In the battle for Coles, Wesfarmers has arrows in its quiver that are unavailable to KKR. For mums, dads and Coles employees, it’s a far more welcome suitor than anything else being mooted.
Wesfarmers taps into the feelgood factor, as Adele Ferguson noted in Monday’s Oz. It can offer Coles shareholders scrip instead of cash, so that investors taking that option will not receive a bill for capital gains tax, particularly appealing to Coles’s huge mum and dad shareholder base.
And let’s not play down the importance of Wesfarmers being an Australian offer, and a darling of the Oz investors. The full page ad run nationwide today plays the Oz card strongly — all it’s missing is an Australian flag in the corner. Soap operas need bastards, TV wrestling needs a bad guy and a takeover needs an offshore leviathan; an evil impersonal monster to upset the natives.
If the outcome were to be decided by a vote taken among Coles staff, Wesfarmers would own Coles tomorrow.
Since last spring when Coles launched a new strategy and mounted the defence against the barbarians, morale has been in a tailspin at Battlestar Gallactica (last week re-christened Fort Fumble by Alan Jury of The AFR).
The departure of senior people, an indecisive and political culture coupled with a feeling that Fletcher’s strategy either could not achieve its goals or only do so in the short term by damaging long term prospects was bad enough. The sorry results announced two weeks ago; followed by their shaming the following day by the Myer turnaround, established a new low.
What a difference a day makes. Following the announcement of a Wesfarmers offer last week, the mood at Coles is more buoyant than anything in the last decade.
Managers at a level or two down from the top believe Coles has the strategy and plans to again be a force. However, they feel the current culture and much of the senior leadership militates against effective execution.
Too many good things at Coles are being nobbled by a risk averse culture that required everything to be run through committees, or worse, being second guessed from above.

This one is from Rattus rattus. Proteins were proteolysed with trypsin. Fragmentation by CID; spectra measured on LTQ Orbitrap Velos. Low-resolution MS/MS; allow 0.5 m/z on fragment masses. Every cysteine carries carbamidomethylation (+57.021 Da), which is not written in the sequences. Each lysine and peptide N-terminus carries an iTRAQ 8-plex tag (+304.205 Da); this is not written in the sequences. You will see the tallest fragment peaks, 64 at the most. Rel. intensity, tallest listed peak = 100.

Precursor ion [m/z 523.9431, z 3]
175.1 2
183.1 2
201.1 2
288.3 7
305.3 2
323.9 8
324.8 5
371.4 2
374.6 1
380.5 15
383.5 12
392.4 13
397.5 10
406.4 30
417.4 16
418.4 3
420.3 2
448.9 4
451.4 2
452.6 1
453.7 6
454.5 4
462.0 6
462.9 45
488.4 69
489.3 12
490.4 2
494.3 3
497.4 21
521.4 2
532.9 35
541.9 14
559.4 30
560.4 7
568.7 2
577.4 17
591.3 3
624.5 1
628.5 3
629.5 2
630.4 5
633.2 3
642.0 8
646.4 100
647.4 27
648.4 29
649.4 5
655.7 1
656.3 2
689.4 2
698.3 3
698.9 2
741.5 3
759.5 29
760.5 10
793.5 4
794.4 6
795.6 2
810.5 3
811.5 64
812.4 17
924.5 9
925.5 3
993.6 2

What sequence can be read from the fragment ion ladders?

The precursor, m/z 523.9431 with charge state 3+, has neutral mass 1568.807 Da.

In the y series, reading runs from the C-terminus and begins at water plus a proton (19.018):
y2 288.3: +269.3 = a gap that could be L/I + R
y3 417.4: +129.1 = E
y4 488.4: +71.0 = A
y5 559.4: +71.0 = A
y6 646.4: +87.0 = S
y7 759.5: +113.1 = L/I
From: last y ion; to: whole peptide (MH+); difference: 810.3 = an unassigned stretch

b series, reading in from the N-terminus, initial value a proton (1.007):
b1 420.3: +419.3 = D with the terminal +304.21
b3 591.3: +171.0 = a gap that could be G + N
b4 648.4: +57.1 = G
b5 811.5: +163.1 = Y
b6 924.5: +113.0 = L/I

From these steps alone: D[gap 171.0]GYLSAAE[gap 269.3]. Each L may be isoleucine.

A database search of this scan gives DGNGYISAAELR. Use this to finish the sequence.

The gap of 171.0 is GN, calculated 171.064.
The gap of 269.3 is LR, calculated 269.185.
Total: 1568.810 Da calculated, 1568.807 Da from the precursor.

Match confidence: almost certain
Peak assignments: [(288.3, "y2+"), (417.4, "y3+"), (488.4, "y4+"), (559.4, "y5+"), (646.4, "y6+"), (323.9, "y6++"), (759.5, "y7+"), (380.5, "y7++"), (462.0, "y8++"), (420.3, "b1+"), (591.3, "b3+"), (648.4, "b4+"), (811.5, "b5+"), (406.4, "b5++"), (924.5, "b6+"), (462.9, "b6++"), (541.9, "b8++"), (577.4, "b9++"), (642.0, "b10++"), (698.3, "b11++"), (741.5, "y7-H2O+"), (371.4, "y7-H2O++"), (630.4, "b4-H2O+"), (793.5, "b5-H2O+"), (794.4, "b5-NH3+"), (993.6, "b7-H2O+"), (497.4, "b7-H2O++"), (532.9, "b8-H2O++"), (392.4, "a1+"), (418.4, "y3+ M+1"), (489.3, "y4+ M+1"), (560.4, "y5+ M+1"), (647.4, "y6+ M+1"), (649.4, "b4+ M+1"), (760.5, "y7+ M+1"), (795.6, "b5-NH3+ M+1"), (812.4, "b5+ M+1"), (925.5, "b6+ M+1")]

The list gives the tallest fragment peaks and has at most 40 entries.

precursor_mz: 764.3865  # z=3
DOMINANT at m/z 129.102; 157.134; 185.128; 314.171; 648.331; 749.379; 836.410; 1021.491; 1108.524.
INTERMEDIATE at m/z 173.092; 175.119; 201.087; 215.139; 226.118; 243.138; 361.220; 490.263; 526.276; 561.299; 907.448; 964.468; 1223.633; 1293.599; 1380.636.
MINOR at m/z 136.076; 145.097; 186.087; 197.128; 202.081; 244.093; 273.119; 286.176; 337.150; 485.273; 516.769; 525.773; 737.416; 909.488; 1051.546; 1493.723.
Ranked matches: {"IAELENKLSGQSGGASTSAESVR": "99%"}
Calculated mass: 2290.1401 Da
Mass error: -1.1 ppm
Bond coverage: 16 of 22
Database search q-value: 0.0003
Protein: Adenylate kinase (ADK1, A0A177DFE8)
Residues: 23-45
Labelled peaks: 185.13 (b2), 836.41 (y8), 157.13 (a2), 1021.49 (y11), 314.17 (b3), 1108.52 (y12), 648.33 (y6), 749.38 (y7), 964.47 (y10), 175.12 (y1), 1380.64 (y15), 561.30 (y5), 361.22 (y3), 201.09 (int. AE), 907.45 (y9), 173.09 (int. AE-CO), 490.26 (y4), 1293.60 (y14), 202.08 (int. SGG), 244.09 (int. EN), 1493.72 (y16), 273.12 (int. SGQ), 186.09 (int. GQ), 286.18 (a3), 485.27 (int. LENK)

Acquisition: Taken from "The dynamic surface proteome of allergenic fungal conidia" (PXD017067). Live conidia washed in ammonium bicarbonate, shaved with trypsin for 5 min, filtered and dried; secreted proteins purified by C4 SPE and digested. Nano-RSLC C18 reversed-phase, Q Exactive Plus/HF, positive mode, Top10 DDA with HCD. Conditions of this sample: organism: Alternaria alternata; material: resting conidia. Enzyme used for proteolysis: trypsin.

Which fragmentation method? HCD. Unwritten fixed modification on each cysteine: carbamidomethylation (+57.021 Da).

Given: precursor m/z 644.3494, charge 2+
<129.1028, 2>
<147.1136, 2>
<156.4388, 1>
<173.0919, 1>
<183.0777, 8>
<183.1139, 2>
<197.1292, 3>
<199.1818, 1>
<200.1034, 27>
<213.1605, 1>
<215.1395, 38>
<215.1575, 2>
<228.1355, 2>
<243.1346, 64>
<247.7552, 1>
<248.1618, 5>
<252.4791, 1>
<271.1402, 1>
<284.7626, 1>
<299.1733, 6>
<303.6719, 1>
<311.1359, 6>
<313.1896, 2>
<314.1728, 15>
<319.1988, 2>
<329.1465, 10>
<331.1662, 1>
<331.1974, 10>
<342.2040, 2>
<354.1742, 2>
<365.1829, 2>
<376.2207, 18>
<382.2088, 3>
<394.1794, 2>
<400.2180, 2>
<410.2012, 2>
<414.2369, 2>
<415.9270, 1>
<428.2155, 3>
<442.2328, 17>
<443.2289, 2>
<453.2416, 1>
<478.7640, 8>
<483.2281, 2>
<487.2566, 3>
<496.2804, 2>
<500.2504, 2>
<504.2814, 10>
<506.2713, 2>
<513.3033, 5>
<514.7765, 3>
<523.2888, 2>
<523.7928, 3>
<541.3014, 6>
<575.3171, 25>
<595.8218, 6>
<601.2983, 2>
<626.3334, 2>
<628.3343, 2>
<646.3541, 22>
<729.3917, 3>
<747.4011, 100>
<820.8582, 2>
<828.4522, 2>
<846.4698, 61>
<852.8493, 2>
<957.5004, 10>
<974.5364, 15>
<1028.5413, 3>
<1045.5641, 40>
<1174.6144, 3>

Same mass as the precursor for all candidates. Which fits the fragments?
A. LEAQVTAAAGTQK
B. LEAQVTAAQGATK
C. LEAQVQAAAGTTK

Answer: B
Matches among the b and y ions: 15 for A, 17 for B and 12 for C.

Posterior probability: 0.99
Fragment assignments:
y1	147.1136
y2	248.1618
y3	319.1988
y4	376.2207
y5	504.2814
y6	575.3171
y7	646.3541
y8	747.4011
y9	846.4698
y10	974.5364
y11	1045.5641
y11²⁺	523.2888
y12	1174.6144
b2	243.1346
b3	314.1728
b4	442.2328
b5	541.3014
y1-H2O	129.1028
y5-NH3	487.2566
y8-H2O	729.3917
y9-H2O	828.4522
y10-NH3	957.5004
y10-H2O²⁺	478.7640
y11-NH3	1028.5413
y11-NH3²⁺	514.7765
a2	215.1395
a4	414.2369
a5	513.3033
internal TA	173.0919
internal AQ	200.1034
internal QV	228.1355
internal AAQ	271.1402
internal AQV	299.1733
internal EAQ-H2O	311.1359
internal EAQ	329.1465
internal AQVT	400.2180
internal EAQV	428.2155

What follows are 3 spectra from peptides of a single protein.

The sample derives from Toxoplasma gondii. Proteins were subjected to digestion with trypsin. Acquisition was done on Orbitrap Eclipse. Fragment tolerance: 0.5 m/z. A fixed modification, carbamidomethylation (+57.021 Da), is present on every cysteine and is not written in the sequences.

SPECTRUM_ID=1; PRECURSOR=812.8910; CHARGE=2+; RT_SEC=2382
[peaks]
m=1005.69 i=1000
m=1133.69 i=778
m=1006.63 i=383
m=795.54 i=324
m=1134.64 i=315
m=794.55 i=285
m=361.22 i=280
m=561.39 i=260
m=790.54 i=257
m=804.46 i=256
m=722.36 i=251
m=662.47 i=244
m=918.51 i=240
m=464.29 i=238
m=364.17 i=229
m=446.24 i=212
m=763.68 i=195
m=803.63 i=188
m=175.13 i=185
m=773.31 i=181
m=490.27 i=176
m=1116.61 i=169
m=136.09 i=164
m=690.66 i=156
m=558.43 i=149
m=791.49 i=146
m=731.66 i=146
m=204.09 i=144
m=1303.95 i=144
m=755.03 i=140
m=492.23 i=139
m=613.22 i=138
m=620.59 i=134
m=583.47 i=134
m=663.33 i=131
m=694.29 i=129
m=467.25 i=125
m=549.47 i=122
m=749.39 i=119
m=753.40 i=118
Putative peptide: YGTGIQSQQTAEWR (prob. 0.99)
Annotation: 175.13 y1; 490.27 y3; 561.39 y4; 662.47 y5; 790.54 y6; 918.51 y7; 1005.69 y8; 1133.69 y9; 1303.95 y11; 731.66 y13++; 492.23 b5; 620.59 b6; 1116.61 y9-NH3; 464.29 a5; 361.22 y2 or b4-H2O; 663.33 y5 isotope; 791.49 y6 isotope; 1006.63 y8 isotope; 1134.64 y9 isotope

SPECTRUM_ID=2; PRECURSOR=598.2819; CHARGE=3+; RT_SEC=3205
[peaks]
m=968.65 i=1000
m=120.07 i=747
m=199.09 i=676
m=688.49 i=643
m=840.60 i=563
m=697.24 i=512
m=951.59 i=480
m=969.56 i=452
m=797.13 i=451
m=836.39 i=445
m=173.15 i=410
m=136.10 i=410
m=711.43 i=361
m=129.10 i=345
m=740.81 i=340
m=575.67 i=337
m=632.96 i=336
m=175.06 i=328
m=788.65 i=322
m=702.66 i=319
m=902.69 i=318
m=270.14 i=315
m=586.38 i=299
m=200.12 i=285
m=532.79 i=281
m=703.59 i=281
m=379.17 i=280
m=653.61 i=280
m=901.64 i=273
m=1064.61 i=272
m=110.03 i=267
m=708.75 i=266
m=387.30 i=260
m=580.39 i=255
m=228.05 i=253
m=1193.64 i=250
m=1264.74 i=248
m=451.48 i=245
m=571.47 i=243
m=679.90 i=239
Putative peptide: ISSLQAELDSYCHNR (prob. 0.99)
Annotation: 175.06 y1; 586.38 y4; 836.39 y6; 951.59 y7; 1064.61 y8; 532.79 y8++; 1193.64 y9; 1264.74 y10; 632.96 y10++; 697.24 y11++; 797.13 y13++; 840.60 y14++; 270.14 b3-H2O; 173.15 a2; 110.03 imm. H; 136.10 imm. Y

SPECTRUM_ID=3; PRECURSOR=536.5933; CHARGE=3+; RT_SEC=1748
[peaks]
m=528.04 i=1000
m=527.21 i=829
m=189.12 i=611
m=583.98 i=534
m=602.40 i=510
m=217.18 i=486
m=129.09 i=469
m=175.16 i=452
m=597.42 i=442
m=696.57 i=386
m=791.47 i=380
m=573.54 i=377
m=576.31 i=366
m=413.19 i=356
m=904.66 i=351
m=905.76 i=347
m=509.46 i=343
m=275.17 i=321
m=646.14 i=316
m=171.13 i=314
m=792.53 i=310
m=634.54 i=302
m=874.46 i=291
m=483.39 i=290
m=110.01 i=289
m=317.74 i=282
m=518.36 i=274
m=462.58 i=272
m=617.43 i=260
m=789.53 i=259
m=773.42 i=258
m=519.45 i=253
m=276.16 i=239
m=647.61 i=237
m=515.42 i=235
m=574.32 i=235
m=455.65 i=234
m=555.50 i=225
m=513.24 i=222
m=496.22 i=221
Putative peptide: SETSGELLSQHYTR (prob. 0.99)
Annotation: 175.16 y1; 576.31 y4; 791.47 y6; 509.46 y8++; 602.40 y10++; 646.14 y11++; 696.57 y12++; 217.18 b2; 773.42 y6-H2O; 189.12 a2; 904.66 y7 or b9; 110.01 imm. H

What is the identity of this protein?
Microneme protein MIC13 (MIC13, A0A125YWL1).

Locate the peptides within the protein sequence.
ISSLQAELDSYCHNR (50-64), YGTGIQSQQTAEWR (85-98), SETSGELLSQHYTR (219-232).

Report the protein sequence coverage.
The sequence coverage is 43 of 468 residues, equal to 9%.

The appointment of Peter Merritt, the former Managing Director, Supermarket Operations, to head Supermarket Merchandise (a position briefly held by Mick McMahon who has recently replaced John Fletcher in the day to day running of Coles) was applauded internally because of Merritt’s outstanding interpersonal skills and his decisive and inclusive leadership.
The prospect of a Bunnings takeover (and although it’s really Wesfarmers, Coles people are calling it Bunnings) is seen as providing the right circumstances for success. In a blink, the mood has gone from despair to excitement bordering on euphoria.
Although not fully understanding the details of the Bunnings environment, Coles people recognise that Bunnings is one of the best conceived and best executed retail offers. The prospect of some of this rubbing off on Coles is a huge sweetener. Many former Coles people have joined Bunnings in the last decade, and the stories filtering back to Coles are all positive.
While WES has not yet received the blessing of the Coles board, Wesfarmers appear to be already winning the applause of staff, suppliers and customers. Is there a better way to go in?
In fact, many internal emails at Coles last week were being tagged “Lower prices are just the beginning”.
DISCLOSURE: My company Orex has placed more than 500 managers with Bunnings, including many from Coles companies and my wife still holds her small parcel of Coles shares.